Now, as we start to see the numbers of COVID-19 cases and hospitalizations decrease around the state, and in some parts of the country, we might be tempted to relax a little, take a seat and just revel in the perception that the worst is over. If the guidance from scientists and health experts proves to be accurate(See this article on guidance from Dr. Fauci – Fauci to Americans: “Hunker down” this Fall), that might turn out to be further from the truth. If the pandemic takes a turn for the worst this fall, we might be about to enter some of the more challenging months of the pandemic. Cooler weather and the progression into flu season could make the next 6 months some of the most critical times during our response and recovery from the virus. If the worsening conditions come to pass, now is not the time to take a seat, let down our guard and rest. Now would be the time to take a knee: Stay alert, increase the awareness of our surroundings and be prepared for responding to changes prompted by our enemy, the SARS-CoV-2 virus. Now would be the time for us to focus on increased vigilance to the Big 4: 1. Wear a cloth face covering/mask; 2. Social distance whenever possible; 3. Wash our hands according to accepted protocol; 4. Avoid touching our faces.
Business owners reading this article could consider preparing for a tough fall and winter. To use the analogy of a hurricane, the tropical depression is transitioning to a tropical storm and the expectation is that it will turn into a major hurricane at landfall (expected within the next 1-3 months). Now would be the time to make preparations for impact: Assess your food and water supplies in case you need to shelter in place for a time, assess your cash flow and conserve as much as possible going forward, decrease those expenses now, prepare your employees for some challenging times ahead. If things go bad in the coming months, significant numbers of your customers might feel this way and further avoid face to face transactions, not to mention a return of some of the mandated closures that might be expected. This past spring we had stimulus money that arrived fairly soon after the declaration through bipartisan support in Congress. That may very well not happen as rapidly in the coming months and a quote from the U.S. Navy SEAL’s may be very applicable. As they say, “Yesterday was the last easy day.”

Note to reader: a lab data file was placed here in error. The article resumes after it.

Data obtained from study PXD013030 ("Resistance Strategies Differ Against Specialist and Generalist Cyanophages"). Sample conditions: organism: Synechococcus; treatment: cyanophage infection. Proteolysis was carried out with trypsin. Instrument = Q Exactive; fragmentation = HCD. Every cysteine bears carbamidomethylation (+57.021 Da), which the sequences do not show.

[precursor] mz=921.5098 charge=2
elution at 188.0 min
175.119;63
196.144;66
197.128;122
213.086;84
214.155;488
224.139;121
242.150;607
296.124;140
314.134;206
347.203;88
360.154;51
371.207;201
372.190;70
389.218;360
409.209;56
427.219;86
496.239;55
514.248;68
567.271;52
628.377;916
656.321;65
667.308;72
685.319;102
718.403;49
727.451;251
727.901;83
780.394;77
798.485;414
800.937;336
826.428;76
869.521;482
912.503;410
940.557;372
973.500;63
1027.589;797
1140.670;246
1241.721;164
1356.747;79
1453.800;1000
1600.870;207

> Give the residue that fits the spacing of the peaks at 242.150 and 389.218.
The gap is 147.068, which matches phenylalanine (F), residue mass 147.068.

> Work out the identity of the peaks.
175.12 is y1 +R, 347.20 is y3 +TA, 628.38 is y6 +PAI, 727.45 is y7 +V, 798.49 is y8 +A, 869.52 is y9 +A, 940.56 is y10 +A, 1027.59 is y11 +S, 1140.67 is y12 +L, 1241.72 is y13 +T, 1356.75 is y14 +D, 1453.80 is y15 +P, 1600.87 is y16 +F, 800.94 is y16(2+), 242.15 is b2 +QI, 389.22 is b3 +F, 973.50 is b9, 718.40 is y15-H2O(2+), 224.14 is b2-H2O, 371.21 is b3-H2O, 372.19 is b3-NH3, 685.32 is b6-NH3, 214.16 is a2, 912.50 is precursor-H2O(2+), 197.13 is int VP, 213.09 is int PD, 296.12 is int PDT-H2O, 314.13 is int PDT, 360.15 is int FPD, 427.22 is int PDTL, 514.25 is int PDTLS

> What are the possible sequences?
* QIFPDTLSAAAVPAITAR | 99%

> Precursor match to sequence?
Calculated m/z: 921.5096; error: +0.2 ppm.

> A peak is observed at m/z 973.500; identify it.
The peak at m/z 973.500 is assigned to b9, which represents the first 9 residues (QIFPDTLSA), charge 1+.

There comes a point in any long mission where the physical discomfort and pain, sometimes the mental anguish, do not disappear, one just becomes a little less aware of their presence. Focus shifts from the discomfort of the current moment more to accomplishing the mission and surviving, on returning to some sense of normalcy after traveling in hostile territory. As we prepare in the next month or two to get ready for the next leg of our journey in this pandemic, we should begin thinking that as we get closer to our objective, the danger does not lesson, but only increases. As we begin the process of standing up from our bended knee and moving out in the next leg of this pandemic journey, getting the weight centered and adjusted on our back, taking that last drink of water before we get going again, we should reflect on the road we have traveled these past 6 months and begin to visualize the successful accomplishment of our mission (in this case, surviving the pandemic and lessoning the community spread as much as possible through our actions). We begin thinking, just for a brief second, of the point in the future at which, not only have we accomplished the mission we were assigned, but can hear off in the distance the welcome sound of the ‘wop-wop-wop’ of the helicopter rotors approaching, coming to pull us out of this hostile environment and bringing hope of a return to the new normal.
I wish you the best through this time and please continue to consider the UGA SBDC a welcome resource of business guidance in navigating in this unfamiliar terrain.
Until next time…
Mark R. Lupo, MBCP, SMP